Rosemarie Ives

Block Island

Redmond, Wash.


To the Editor:

I am surprised by the Deepwater Wind proposal going forward in its current form. I know Block Islanders are vigilant stewards of the extremely rare commodity that is Block Island’s great natural beauty, views and, perhaps most wondrous of all, its dark night skies.

From our house we enjoy the view of Montauk’s twinkling lighthouse. This landmark is 111 feet tall and is 15 miles away. This has given me a worrisome perspective on the Deepwater plan. The turbines will be 650 feet high, in a group of five, just 3 miles offshore. These turbines at this size and number would be a small price to pay for sustainability from 15 miles away, but 3 miles?!! This will forever change the night skies and views.

This selling of the island’s most precious assets for a cable and reduced electric rates, while not insignificant, is selling far too cheap. There is a reason why all of Deepwater’s other planned sites are no closer to shore than 15-16 miles. Has an objective group done any simulations of the visuals from shore and/or the impact on the night sky? I feel misled by the pictures I’ve seen of the proposed turbines from shore; when I use the Montauk lighthouse as my gauge to judge how the height, number and proximity of the turbines would appear from the island, I believe the simulations’ perspective is not an accurate representation of the view from shore, and the current plan may well undermine the decades of protection of this rare and special place.

Dawn Fastiggi

Cooneymus Road



To the Editor:

In your online edition of Feb. 10 I found a post by Myron Waldman, who represents Deepwater opposition.org.

I must point out that this sarcastic rant contains false statements and misrepresents my factual testimony before the CRMC.

It is completely false that there must be a MW of conventional power installed to match every MW of new wind power. That is simply not the case and has not happened, because existing facilities are readily able to adjust their outputs up or down, according to supply and demand. This happens, for example, at BIPCo every day as the community's power needs fluctuate.

I made no statement suggesting that the Block Island Wind Farm would save the atmosphere. I did say that it will reduce harmful emissions, and quoted the weights of those emissions from a University of Rhode Island publication. I calculated the weight of carbon emissions sent into the atmosphere from BIPCo using an EPA conversion factor and the known amount of diesel fuel required yearly by the power company (1,100 pounds for each B.I. resident).

What we are seeing here is a desperate attempt to discredit wind energy by dreaming up misleading fictional scenarios and purposefully twisting the words of others.

Peter B. Baute, MD

Block Island



To the Editor:

For my family, Block Island is a place for pilgrimage. It is the one place in Rhode Island that is not “Rhode Island.” It is a corner in our minds that is special, personal, natural, politic-free, worry-free, bigger inside than the “real world,” and that is why for four generations we visit “The Island.”

Things change. Here in Narragansett, it’s special but not like Block Island. We were almost divided by a hedge fund-financed venture that attempted to, in effect, bribe and bully their way for their own profit goals. Fortunately, our Town Council caught on and attempted to banish Deepwater Wind forever. We almost lost those intangibles that as a native, you don’t appreciate until they are threatened or taken from you. The last time this happened to us was 30 years ago when we lost control of the center of The Pier to a private corporation. You remember well when it’s too late.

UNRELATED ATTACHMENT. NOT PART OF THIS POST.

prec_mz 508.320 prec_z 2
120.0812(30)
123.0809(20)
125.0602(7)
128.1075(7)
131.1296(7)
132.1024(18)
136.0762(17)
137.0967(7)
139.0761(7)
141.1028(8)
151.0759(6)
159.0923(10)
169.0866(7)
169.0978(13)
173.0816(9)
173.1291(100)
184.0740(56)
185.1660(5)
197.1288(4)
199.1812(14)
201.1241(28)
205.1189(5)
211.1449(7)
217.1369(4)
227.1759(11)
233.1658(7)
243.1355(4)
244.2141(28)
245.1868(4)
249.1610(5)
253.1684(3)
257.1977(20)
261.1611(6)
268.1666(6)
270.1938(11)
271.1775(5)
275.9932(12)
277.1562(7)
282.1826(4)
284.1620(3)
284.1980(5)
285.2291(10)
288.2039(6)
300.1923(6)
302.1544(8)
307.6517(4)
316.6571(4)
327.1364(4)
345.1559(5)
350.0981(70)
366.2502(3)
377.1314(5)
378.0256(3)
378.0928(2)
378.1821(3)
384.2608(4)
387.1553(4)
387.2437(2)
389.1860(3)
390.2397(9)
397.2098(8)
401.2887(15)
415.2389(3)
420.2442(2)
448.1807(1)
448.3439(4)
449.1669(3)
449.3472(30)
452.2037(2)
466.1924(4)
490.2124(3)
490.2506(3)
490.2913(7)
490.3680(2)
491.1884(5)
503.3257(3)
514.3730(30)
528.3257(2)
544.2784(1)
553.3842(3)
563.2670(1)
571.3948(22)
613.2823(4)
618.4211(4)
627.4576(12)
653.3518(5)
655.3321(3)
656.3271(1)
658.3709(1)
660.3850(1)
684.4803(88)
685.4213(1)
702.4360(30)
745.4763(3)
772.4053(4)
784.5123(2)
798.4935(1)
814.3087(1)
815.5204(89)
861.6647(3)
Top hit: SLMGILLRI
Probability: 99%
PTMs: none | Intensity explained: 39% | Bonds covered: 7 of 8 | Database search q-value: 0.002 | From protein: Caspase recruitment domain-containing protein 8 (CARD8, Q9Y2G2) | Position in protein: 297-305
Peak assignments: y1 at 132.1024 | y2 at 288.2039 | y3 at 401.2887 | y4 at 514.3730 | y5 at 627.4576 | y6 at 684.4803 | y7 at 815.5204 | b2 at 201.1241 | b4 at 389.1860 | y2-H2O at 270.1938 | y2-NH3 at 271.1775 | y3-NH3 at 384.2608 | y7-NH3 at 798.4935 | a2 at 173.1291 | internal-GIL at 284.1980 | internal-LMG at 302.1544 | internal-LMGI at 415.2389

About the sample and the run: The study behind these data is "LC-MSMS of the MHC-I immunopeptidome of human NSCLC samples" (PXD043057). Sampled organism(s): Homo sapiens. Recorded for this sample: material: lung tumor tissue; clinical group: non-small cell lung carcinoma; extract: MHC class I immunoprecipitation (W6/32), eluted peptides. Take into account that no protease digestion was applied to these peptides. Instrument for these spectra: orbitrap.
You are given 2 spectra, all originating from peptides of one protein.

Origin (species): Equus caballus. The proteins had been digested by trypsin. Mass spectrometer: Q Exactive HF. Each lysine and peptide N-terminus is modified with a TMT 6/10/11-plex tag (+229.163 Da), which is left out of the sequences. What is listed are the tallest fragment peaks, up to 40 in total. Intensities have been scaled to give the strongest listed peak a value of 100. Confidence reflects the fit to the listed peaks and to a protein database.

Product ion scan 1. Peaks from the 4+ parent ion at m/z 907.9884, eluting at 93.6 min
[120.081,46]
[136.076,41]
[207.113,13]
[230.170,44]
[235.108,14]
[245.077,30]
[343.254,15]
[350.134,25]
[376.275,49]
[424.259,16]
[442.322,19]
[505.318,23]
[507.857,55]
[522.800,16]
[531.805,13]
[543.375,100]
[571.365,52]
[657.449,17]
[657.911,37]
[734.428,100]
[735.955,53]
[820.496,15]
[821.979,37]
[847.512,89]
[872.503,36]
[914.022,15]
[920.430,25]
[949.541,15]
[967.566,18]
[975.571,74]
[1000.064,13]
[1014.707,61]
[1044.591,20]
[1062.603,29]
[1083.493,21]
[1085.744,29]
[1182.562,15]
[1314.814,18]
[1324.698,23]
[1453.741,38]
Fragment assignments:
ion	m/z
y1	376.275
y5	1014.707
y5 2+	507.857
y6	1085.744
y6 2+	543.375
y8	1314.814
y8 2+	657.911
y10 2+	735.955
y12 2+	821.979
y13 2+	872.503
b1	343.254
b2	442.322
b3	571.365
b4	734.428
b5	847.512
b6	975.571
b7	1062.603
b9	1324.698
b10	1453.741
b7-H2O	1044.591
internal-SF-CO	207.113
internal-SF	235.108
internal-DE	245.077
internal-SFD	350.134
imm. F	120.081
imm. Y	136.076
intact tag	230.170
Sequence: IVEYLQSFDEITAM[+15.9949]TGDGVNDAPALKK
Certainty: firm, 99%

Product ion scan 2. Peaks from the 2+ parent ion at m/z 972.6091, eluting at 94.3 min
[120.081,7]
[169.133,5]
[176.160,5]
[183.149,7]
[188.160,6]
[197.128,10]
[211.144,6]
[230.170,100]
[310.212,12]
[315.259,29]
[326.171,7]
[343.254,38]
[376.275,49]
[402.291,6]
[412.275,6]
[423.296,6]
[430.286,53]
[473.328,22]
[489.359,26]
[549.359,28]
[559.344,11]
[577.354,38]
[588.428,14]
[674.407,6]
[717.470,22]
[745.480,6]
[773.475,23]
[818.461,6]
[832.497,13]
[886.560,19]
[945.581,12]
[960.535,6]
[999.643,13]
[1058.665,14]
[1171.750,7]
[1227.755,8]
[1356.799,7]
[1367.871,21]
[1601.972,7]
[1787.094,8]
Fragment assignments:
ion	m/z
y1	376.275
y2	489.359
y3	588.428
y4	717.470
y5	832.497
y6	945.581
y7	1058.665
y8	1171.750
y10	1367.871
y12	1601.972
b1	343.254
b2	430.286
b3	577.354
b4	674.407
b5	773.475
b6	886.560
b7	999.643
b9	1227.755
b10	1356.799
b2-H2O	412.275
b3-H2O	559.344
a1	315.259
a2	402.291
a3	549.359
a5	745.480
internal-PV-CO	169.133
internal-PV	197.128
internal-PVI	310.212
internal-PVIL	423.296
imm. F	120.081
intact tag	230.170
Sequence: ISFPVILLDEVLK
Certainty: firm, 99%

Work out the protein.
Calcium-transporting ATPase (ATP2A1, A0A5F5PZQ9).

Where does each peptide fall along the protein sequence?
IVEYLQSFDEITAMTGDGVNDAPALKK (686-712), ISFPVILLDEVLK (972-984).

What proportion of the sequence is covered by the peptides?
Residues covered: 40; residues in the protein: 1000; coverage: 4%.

Learn from us, please.

You are at risk of losing those intangibles that bring families such as mine to Block Island. We don’t want to lose the feelings, sights and sounds of pure nature. They are precious. Just off your shore, Wall Street is building five industrial plants called power turbines. We don’t want to look at them, hear them or feel the constant blink of strobes in the evening or on foggy days. If you let them take away what is precious they won’t stop there. There is plenty of ocean left to play “economy of scale” games. Yes, they’ll want to put more to the north and to the west.

What brings me and my family to Block Island is you and your island. Don’t let them divide you and don’t let them destroy what many of us hold sacred. It’s in your hands.

Myron Waldman

Treasurer of Deepwater Resistance (PAC)

Narragansett, R.I.


To the Editor:


My name is Judy Connelly.

In 1945, my grandfather bought our family property on Snake Hole Road, just down from Bit o’ Heaven. I was born the following year. I have been going to Block Island my entire life. I spent summers with the McCabe girls down the street. My mother bought the 15 acres we are on now (on the north side of Snake Hole) in the early ’50s.

My husband, Mick, and I retired and moved to the island year-round in 2001. Block Island is my home.

I am adamantly opposed to Deepwater Wind’s Block Island Wind Farm. I honestly believe that we won’t realize the negative impact this project will have on the island until it is too late. No one – not year-round residents, summer residents, summer or off-season visitors – will want to see constant strobe-light flashing and fog-horn blowing on huge industrial wind turbines. My grandparents, my parents, my family, the people who rent our home in the summer, they came here for the beauty, the isolation, and the uniqueness of this beautiful island.

My property is located on the south side of the island. We will be directly impacted by the lights, the sound, the flicker, BUT it is not just my property that will be impacted. If you look at the map of the visual impact of the five 660-foot turbines (prepared by Deepwater Wind’s consultants), there is hardly a spot on the island that won’t be dealing with its sights and sounds! You can be on a boat on the Great Salt Pond and feast your eyes on spinning turbines!

Those of us who live on and love Block Island have much to lose. I am asking you to deny this project and begin to look at alternative solutions that don’t negatively impact our way of life and the jewel of Rhode Island ... Block Island!

Judy Connelly

Snake Hole Road